Jaguars, humpback whales, mustard plants and pitcher plants were center stage on Sept. 25 at the Flom Auditorium on Fordham’s Rose Hill campus.
“Conservation Conversations from the Corner,” a daylong colloquium, brought together speakers from Fordham University, the New York Botanical Garden and the Wildlife Conservation Society. It was the first gathering of its kind for the three institutions, and was planned with four goals in mind:
- Building on common conversation issues;
- Establishing a three-way dialogue to learn more about and support conservation interests, research and goals;
- Providing a stronger foundation for collaboration;
- Beginning to plan strategies as a larger group.
“Each of our institutions has developed and grown to be acknowledged as leaders in our respective fields of education and science,” said Nancy Busch, Ph.D., dean of the Graduate School of Arts and Sciences, chief research officer and associate vice president of academic affairs.
“With such stature and physical proximity, it’s amazing to me that it’s taken us more than 100 years to come together for this conversation,” Busch continued. “But events both locally and globally suggest that conversations about conservation are timely.”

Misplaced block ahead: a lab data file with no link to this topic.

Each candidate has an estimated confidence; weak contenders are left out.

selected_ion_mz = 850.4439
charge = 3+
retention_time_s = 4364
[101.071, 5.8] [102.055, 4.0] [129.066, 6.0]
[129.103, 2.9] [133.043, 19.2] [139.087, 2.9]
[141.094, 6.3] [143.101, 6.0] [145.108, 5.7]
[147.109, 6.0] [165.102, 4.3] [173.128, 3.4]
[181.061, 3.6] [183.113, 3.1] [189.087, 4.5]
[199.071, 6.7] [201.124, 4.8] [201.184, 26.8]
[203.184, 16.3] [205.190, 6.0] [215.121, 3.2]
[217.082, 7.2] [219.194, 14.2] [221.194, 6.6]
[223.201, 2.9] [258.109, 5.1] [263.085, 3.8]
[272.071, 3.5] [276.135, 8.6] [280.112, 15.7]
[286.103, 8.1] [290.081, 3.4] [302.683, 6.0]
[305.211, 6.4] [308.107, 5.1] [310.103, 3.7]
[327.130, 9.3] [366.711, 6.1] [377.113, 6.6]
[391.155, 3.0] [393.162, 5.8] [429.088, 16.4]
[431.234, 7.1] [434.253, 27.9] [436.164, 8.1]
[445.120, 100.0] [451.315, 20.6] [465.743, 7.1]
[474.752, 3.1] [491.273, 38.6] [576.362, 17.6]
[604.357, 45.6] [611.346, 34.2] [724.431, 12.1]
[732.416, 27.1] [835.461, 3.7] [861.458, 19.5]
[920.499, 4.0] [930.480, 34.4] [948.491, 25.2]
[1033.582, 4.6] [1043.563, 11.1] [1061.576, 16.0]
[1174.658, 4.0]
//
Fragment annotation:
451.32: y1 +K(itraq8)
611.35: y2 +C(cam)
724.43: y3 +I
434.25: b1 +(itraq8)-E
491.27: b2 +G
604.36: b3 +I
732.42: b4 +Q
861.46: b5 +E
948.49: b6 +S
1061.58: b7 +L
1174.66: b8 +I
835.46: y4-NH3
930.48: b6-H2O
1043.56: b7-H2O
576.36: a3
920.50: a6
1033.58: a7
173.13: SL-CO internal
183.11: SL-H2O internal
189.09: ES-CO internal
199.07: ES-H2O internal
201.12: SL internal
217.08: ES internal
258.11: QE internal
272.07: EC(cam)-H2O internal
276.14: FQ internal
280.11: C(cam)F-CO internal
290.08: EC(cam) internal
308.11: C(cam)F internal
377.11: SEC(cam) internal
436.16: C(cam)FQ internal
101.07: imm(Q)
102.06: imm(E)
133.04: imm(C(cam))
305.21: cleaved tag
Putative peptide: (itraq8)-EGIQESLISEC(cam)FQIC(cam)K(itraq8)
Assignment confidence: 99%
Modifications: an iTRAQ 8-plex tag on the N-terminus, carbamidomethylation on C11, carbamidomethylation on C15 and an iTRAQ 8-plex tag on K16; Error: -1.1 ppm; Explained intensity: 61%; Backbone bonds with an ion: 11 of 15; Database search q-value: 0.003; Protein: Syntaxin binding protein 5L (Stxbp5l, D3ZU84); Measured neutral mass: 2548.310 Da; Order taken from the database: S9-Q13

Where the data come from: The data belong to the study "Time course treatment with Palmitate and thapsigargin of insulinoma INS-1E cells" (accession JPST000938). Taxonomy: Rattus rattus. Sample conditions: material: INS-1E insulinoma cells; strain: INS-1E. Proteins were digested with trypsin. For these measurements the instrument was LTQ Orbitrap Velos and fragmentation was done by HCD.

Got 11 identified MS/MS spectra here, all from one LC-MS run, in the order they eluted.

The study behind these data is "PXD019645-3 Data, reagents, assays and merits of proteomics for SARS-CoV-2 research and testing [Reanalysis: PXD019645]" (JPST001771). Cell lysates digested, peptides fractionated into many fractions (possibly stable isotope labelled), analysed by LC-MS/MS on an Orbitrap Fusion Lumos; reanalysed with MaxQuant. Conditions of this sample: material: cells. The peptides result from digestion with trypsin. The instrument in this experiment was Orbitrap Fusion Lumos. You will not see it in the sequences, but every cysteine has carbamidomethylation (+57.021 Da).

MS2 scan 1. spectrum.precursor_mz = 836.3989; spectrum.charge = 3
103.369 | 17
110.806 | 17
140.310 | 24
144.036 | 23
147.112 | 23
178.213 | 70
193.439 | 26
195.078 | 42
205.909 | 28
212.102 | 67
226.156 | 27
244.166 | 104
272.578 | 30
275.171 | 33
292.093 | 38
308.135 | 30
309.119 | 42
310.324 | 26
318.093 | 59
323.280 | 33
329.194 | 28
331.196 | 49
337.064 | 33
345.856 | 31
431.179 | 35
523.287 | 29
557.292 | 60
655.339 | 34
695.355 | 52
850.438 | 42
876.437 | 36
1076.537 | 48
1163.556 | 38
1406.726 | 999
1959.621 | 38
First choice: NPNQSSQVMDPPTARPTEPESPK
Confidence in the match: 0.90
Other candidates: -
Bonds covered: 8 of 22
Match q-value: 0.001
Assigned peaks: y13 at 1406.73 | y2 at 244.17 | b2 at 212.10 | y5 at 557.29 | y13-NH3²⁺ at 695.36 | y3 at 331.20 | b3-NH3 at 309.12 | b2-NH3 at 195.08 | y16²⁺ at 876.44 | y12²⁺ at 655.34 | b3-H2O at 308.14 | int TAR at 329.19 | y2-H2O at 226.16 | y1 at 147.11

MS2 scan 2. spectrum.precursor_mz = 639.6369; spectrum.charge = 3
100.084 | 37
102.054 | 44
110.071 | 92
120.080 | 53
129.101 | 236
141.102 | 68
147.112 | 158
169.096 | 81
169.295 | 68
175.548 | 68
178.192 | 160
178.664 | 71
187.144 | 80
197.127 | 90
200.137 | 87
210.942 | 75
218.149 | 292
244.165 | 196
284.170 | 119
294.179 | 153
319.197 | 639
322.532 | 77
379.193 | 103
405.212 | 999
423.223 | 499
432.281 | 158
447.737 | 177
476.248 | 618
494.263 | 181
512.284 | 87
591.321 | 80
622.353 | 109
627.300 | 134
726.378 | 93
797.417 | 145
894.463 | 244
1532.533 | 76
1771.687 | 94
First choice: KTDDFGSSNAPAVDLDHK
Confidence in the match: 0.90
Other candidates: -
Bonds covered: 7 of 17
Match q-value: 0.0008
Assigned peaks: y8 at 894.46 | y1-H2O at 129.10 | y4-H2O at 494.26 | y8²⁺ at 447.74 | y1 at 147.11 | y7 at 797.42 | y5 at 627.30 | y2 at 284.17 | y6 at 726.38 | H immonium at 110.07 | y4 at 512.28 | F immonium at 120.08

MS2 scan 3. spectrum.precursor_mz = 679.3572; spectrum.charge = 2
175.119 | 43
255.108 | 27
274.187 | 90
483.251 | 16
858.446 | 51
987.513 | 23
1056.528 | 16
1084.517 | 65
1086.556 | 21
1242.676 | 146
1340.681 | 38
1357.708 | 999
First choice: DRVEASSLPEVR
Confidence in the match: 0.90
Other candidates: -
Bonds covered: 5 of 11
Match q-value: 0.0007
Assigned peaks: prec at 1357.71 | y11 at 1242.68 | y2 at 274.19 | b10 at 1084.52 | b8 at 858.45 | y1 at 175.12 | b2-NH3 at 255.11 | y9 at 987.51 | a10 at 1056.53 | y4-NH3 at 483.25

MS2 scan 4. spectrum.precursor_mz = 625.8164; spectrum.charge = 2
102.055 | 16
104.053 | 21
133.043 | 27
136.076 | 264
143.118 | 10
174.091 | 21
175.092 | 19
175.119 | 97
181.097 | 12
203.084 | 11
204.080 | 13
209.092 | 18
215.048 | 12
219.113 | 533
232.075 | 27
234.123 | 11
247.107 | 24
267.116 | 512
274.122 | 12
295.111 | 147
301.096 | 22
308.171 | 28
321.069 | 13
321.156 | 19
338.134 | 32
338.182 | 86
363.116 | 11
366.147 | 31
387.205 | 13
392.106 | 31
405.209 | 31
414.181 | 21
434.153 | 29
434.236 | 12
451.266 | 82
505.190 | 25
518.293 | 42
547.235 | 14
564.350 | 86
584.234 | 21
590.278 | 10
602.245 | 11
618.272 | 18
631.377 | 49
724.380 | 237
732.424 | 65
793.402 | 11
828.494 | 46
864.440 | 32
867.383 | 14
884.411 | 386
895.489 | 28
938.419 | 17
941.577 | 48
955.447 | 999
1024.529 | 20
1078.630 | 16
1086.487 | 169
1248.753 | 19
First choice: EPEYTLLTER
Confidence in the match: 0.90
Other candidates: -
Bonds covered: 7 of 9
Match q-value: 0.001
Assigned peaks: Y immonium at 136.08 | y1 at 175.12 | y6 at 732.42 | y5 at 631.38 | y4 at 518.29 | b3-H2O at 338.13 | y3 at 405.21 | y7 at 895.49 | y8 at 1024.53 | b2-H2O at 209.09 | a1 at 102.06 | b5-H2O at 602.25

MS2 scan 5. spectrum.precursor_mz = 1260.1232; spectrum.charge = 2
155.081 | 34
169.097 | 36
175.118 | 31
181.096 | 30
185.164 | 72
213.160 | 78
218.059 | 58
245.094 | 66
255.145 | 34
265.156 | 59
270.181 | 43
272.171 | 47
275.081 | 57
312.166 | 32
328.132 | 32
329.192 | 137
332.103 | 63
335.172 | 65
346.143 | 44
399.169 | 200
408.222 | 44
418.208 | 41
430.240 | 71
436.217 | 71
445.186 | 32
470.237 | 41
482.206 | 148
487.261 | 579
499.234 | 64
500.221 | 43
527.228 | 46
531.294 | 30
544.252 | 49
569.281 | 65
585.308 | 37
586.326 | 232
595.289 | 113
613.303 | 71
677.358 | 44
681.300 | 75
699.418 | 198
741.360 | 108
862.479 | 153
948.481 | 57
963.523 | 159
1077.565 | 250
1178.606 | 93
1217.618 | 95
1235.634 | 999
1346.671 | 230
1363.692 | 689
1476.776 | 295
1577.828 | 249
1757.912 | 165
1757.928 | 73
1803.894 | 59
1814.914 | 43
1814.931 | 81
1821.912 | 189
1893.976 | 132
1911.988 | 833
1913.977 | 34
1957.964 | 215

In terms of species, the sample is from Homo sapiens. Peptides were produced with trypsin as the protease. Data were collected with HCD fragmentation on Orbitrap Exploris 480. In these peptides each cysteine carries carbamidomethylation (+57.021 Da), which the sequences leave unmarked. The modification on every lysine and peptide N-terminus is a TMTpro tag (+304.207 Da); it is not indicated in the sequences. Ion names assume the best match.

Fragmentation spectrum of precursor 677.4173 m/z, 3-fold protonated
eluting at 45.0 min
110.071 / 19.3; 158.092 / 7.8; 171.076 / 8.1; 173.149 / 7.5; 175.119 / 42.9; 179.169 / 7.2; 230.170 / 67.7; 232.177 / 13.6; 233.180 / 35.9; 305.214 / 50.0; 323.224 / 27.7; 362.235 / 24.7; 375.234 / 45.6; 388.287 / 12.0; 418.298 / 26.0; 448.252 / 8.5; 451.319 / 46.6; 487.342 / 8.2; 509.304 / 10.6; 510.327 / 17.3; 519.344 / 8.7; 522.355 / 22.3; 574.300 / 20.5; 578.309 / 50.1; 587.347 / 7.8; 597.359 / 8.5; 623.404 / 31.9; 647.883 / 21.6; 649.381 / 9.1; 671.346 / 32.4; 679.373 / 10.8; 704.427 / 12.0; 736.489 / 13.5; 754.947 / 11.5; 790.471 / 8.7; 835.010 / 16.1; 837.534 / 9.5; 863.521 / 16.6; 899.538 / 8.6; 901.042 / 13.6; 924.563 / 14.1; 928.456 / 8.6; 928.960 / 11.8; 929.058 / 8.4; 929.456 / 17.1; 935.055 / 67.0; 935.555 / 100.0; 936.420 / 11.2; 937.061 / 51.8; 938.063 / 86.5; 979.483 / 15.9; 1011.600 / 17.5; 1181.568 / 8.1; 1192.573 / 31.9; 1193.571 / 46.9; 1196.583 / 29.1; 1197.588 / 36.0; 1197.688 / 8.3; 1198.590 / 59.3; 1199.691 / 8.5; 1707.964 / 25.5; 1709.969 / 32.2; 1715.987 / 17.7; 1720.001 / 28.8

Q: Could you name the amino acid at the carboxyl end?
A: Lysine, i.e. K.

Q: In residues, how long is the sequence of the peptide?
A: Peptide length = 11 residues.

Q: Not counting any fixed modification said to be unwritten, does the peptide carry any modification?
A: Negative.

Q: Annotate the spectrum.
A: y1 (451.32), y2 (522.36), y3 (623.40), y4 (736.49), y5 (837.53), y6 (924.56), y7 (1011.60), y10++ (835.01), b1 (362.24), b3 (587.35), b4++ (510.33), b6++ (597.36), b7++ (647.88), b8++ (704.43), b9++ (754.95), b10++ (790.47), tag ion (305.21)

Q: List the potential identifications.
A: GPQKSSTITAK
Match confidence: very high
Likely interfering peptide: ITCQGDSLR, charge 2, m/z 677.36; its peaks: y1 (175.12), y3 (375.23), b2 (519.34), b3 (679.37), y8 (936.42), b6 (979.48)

Her comments led into the first presentation, delivered by Steven J. Franks, Ph.D., assistant professor of biology at Fordham, on “Understanding the Genetics of Adaptation to Climate Change.”
For his research, Franks experimented with growing a species of Brassica rapa, or field mustard, in two locations in Southern California. Franks pinpointed the gene responsible for flowering, and accurately predicted that changes in rainfall—such as those expected from global climate change—influence the timing of flowering.
Robert F.C. Naczi, Ph.D., curator of North American botany at the New York Botanical Garden, detailed his ongoing research on a plant that is deadly for flies and ants. In “Conservation Status of the Western Hemisphere Pitcher Plants,” Naczi highlighted developments that threaten the Sarracenia, Darlingtonia and Heliamphora pitcher plants.
The carnivorous plants, which lure insects into elongated tube-shaped leaves filled with water and digestive enzymes, have fallen victim to loss of habitat from development in the Southeast and over harvesting for use in floral arrangements. He also cited “pitcher plant lust,” which causes collectors to harvest the plants from the wild, as an aggravating factor.
“Whether it’s their wonderful colors, intriguing shapes or fascinating natural history, most people are captivated by pitcher plants,” he said.
“We can buy these with ease. It’s not necessary, and yet wild collecting, poaching and collecting of large quantities persists. In fact, there’s a thriving black market of mature grown specimens that go most often to Europe.”